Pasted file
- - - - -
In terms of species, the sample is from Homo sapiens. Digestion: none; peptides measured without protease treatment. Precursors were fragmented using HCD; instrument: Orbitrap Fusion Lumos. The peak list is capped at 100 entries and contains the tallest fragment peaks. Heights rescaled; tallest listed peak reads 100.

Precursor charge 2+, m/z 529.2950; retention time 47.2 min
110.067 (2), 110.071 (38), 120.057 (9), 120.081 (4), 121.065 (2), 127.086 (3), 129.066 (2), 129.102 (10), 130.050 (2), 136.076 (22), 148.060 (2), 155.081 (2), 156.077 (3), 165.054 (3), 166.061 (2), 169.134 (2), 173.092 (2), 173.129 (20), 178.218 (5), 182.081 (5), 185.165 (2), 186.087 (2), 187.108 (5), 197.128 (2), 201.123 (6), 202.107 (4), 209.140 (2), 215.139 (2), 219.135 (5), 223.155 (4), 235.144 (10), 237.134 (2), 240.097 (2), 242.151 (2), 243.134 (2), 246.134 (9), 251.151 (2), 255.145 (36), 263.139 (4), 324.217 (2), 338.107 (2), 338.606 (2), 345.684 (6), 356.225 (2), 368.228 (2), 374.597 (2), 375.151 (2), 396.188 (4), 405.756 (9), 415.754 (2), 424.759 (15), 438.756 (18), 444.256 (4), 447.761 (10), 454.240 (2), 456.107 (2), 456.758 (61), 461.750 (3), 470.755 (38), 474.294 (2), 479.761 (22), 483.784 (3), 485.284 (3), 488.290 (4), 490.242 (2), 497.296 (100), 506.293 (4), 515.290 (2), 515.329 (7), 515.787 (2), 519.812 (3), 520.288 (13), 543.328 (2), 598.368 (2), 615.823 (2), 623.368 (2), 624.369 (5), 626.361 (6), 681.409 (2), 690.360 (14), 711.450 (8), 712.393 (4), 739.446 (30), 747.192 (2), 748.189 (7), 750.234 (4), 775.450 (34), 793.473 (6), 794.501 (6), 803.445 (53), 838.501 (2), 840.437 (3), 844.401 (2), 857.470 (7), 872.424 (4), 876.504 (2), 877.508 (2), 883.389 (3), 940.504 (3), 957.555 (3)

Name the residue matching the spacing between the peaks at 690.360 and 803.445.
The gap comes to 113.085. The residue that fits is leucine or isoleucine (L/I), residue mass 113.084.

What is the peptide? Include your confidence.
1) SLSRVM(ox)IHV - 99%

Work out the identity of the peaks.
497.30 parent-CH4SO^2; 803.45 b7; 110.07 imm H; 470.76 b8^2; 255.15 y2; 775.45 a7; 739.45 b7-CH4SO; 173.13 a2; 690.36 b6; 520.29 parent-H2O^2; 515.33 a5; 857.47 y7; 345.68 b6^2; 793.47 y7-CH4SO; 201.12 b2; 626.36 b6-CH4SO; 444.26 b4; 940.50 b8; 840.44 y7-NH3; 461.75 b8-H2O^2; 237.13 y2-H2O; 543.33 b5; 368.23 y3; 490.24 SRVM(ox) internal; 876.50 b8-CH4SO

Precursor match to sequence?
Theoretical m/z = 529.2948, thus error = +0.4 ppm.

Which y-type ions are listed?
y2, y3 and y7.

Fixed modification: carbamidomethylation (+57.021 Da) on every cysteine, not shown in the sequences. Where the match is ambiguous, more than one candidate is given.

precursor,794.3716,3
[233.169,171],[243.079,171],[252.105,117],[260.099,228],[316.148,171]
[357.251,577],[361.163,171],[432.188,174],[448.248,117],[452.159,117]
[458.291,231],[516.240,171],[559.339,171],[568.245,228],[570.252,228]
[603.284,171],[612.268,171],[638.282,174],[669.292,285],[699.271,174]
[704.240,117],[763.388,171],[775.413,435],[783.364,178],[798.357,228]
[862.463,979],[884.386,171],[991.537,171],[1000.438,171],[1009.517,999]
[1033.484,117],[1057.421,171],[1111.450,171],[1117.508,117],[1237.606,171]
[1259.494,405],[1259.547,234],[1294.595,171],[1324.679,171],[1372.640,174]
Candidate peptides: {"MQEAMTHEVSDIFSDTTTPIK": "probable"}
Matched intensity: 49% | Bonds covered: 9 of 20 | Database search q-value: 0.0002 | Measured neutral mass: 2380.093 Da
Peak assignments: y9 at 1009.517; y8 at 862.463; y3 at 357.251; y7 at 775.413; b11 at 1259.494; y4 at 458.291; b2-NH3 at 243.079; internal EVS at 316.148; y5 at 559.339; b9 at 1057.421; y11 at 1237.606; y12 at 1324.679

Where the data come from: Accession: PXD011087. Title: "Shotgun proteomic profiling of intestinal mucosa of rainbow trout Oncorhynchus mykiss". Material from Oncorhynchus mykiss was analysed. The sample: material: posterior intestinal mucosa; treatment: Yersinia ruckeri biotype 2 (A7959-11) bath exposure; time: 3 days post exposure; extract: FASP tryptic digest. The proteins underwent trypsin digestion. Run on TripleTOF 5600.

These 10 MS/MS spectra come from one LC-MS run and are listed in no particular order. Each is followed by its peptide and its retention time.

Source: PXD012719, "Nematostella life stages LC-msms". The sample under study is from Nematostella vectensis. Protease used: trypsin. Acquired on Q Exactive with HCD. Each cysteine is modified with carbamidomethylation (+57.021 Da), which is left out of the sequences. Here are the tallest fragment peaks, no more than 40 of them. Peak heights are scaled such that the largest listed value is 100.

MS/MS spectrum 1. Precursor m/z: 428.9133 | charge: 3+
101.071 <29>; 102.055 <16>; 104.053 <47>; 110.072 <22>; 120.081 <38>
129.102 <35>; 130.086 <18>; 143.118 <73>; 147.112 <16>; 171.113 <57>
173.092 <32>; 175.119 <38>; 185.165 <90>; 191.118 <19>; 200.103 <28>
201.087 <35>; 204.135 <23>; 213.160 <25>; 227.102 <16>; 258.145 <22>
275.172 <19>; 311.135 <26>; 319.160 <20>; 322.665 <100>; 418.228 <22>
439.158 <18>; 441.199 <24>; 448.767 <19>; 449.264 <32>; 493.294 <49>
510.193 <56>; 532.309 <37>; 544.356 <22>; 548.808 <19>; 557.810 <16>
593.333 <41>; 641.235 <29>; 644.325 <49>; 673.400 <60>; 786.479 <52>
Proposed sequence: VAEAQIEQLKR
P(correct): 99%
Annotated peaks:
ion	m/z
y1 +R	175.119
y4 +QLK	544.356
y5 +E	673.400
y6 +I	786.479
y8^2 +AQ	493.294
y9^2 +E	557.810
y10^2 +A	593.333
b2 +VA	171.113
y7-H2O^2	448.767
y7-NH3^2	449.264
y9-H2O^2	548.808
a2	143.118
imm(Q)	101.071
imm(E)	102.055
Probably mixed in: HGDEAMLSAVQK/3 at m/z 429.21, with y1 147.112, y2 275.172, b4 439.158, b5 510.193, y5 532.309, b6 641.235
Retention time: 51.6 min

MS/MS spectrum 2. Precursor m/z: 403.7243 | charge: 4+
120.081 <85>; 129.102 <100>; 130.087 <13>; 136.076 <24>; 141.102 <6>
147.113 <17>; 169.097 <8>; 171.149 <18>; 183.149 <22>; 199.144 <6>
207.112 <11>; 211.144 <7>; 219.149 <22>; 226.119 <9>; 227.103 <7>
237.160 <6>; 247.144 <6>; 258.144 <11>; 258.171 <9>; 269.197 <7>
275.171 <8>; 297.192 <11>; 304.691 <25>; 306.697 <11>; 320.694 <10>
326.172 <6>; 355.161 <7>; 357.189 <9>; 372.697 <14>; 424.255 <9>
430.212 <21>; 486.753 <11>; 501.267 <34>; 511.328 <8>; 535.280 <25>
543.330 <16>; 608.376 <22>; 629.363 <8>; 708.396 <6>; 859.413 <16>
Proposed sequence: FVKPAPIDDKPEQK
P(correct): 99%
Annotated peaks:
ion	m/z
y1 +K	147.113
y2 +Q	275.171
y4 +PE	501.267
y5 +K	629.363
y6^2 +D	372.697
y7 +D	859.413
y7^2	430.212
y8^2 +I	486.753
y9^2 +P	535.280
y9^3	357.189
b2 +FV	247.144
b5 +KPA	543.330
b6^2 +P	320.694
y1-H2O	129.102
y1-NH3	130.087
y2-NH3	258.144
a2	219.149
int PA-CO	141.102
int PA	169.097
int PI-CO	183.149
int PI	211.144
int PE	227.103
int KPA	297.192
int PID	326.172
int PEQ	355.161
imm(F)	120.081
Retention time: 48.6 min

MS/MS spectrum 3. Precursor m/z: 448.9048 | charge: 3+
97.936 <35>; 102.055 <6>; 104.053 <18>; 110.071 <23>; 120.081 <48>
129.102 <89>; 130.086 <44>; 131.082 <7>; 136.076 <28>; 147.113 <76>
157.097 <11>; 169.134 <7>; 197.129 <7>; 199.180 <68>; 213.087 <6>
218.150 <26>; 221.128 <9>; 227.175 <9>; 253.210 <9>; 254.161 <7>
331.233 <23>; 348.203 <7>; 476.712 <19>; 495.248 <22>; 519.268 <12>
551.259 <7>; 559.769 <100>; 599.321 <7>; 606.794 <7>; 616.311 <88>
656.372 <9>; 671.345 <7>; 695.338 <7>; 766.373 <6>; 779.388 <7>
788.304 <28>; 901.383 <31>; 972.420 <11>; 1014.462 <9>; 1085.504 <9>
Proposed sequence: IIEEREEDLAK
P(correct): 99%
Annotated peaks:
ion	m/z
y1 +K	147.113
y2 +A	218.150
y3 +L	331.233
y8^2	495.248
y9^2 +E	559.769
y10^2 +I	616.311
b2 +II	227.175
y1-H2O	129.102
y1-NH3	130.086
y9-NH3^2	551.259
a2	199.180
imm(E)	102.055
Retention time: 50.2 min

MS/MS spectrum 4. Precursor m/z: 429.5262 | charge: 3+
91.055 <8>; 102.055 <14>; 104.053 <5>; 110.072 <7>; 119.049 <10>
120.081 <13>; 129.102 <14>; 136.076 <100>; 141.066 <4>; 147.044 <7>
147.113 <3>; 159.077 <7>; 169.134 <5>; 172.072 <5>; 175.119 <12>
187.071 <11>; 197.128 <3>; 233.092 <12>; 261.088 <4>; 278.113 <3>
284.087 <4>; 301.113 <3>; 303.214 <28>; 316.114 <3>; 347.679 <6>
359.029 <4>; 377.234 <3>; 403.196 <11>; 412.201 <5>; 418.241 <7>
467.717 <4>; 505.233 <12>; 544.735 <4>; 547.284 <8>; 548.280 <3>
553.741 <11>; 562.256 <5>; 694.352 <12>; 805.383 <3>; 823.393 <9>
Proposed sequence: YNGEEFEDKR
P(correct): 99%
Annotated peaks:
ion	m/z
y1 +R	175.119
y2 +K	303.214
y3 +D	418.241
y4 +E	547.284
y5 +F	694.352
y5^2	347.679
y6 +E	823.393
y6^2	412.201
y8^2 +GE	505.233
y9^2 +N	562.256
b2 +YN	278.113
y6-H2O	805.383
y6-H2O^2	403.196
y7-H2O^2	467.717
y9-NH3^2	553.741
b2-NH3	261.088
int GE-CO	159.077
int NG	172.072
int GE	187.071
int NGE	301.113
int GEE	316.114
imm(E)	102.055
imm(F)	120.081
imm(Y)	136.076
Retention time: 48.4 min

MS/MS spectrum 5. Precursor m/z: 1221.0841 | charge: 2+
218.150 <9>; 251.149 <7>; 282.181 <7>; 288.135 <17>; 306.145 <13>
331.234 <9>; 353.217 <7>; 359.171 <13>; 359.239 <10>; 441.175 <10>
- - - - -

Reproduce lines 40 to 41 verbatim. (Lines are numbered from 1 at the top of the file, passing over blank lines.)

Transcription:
P(correct): 99%
Annotated peaks: